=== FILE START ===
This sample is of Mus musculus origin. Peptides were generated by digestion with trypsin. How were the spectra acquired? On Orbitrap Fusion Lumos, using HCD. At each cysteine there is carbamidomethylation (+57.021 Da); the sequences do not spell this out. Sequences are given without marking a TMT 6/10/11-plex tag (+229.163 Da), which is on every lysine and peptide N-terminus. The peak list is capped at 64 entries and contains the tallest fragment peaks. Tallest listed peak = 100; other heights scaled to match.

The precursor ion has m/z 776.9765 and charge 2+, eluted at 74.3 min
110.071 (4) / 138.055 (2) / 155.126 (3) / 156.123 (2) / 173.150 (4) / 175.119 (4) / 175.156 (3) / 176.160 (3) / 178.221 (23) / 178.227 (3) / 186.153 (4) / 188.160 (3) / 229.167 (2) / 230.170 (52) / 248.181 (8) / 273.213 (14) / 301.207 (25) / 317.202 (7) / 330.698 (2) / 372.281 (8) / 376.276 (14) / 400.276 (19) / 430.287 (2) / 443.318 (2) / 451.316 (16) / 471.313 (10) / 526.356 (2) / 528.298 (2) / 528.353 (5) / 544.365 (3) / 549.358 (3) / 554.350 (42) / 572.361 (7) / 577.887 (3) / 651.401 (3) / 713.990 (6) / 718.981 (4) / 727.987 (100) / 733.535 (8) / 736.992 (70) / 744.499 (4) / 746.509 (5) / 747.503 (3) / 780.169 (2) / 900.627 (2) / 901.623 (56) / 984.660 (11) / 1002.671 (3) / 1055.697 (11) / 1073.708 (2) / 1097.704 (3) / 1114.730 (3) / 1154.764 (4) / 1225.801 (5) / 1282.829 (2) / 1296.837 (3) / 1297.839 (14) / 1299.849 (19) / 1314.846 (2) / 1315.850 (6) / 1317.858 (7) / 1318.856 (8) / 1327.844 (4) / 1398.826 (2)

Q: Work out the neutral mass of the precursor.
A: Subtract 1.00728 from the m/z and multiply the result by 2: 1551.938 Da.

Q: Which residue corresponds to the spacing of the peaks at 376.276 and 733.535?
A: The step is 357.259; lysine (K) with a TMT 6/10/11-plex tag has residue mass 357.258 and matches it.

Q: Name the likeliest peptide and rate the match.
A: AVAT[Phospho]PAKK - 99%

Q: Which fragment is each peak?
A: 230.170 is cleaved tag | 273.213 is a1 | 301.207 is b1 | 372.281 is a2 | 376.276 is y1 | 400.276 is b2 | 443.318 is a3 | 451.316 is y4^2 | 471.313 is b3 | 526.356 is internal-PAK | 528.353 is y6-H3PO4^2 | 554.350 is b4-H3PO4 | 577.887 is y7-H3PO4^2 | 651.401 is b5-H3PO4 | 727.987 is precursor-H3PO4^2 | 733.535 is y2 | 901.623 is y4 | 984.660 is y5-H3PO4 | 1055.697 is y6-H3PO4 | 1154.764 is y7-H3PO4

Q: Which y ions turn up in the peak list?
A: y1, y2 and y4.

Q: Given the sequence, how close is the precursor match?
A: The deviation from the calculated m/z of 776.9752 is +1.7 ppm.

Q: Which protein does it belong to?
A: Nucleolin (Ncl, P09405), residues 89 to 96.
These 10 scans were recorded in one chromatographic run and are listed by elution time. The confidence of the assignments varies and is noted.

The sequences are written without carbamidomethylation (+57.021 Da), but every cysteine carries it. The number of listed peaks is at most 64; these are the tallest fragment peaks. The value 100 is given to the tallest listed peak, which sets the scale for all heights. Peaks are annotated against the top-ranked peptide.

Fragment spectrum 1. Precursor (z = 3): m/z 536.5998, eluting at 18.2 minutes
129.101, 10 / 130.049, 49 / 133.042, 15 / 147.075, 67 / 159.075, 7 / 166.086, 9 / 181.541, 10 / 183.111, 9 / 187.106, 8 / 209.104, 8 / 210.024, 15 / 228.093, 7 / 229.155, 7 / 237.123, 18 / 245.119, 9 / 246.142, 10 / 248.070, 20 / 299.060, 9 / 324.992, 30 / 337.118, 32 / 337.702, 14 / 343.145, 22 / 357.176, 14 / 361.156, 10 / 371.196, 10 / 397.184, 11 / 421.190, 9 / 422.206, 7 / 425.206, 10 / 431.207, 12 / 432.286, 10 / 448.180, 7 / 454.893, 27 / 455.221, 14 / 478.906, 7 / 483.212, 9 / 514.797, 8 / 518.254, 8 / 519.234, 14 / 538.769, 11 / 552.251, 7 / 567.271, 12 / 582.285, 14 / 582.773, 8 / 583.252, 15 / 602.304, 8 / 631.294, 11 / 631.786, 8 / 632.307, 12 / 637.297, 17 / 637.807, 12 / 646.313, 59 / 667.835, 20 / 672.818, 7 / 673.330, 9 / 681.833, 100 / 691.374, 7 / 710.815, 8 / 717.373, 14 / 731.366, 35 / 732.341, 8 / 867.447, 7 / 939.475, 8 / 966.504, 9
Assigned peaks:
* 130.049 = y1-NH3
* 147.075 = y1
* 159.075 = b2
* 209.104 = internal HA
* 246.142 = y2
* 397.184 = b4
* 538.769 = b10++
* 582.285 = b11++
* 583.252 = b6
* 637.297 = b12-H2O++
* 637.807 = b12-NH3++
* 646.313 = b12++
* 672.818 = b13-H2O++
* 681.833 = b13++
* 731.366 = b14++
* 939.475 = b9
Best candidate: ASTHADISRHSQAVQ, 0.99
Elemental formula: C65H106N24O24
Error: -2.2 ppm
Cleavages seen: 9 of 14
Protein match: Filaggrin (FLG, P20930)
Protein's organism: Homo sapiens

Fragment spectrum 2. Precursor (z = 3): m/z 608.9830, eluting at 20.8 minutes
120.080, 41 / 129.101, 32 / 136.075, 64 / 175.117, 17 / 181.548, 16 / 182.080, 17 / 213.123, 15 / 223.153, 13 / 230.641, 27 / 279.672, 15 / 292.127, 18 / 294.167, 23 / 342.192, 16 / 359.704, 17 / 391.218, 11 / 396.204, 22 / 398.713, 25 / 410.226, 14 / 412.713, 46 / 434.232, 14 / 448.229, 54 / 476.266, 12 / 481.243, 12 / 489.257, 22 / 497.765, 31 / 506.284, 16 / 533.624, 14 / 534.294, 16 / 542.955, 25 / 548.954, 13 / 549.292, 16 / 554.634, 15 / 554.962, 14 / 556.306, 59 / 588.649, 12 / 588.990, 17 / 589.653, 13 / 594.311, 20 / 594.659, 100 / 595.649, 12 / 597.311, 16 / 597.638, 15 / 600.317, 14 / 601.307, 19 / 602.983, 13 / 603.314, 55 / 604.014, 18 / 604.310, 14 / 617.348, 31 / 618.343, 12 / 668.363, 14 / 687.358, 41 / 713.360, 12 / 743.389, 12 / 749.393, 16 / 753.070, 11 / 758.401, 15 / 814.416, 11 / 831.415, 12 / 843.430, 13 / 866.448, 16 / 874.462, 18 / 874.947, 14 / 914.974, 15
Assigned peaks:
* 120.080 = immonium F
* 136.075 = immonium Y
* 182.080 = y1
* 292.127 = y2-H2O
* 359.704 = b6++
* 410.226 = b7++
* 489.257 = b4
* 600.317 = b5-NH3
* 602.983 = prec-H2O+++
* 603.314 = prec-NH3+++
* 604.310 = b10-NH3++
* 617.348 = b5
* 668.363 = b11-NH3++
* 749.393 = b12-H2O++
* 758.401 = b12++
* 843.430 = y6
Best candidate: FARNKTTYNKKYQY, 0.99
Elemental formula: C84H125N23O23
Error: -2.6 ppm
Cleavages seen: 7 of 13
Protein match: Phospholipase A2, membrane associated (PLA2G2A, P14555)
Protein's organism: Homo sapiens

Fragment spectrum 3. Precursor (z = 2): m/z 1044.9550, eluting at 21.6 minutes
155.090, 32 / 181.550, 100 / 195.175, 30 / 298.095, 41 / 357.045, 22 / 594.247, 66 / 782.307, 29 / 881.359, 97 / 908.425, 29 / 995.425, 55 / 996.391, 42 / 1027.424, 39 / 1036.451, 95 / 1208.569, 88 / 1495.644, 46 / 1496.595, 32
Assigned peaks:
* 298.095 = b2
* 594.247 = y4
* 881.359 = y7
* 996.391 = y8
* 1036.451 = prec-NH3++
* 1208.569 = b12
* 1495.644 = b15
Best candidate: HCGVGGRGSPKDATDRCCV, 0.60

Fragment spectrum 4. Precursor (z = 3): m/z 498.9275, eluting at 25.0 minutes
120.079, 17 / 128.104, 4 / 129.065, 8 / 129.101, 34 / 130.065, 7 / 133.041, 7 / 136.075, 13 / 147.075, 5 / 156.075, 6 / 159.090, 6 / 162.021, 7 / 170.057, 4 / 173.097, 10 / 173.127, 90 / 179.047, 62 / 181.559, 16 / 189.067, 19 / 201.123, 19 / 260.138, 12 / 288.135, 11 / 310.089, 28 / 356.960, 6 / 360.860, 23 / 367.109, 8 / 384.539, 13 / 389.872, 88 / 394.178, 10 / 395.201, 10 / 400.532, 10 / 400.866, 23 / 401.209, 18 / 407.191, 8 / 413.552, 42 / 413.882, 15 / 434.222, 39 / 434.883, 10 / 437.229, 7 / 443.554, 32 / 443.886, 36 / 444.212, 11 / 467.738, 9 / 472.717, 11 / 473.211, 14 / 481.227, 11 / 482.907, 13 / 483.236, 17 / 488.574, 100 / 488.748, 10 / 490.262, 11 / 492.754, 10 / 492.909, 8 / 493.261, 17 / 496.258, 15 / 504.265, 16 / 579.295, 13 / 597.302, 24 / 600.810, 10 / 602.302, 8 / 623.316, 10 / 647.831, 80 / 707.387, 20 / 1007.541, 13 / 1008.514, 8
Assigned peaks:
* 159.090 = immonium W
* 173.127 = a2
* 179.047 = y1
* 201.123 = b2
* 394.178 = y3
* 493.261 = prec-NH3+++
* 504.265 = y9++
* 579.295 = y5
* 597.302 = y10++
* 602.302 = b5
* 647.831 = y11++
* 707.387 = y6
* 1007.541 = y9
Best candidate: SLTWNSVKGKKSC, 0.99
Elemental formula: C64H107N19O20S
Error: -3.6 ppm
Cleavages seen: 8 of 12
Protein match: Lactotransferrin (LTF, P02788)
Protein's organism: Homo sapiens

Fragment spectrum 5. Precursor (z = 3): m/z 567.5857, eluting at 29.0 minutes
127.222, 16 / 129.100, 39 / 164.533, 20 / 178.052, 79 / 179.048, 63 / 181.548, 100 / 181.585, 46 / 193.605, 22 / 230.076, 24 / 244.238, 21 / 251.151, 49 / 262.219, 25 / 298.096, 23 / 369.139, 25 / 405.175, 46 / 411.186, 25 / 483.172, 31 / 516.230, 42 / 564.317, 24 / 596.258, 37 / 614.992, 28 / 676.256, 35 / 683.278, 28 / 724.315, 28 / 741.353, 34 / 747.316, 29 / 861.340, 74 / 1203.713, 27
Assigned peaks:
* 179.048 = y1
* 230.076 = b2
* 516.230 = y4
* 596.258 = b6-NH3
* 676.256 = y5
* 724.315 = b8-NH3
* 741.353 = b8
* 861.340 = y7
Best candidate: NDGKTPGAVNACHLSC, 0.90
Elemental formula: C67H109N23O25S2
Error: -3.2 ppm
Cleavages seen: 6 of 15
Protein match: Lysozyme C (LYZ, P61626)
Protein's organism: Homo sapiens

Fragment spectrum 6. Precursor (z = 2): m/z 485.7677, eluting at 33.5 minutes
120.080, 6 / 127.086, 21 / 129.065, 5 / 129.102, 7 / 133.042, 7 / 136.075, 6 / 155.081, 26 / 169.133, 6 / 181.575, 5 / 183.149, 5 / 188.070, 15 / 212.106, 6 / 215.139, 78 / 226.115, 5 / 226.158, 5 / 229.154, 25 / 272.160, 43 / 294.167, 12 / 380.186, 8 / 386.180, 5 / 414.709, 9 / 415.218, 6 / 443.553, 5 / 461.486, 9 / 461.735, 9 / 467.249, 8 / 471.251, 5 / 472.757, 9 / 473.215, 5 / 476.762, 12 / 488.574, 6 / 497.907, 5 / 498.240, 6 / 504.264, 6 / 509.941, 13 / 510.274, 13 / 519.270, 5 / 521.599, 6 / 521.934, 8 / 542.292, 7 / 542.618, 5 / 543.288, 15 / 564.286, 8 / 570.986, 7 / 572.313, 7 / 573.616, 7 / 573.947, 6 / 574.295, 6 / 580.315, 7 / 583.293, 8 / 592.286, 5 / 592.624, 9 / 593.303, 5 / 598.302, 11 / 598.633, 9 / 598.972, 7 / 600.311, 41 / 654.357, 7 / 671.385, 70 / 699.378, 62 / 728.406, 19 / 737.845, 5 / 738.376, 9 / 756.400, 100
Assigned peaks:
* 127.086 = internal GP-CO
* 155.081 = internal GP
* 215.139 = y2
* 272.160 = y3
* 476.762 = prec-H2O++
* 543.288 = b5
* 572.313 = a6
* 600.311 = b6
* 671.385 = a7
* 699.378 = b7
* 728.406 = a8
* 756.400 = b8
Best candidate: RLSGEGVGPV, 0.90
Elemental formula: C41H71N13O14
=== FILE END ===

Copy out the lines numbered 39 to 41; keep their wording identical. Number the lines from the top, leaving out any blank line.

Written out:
Best candidate: ASTHADISRHSQAVQ, 0.99
Elemental formula: C65H106N24O24
Error: -2.2 ppm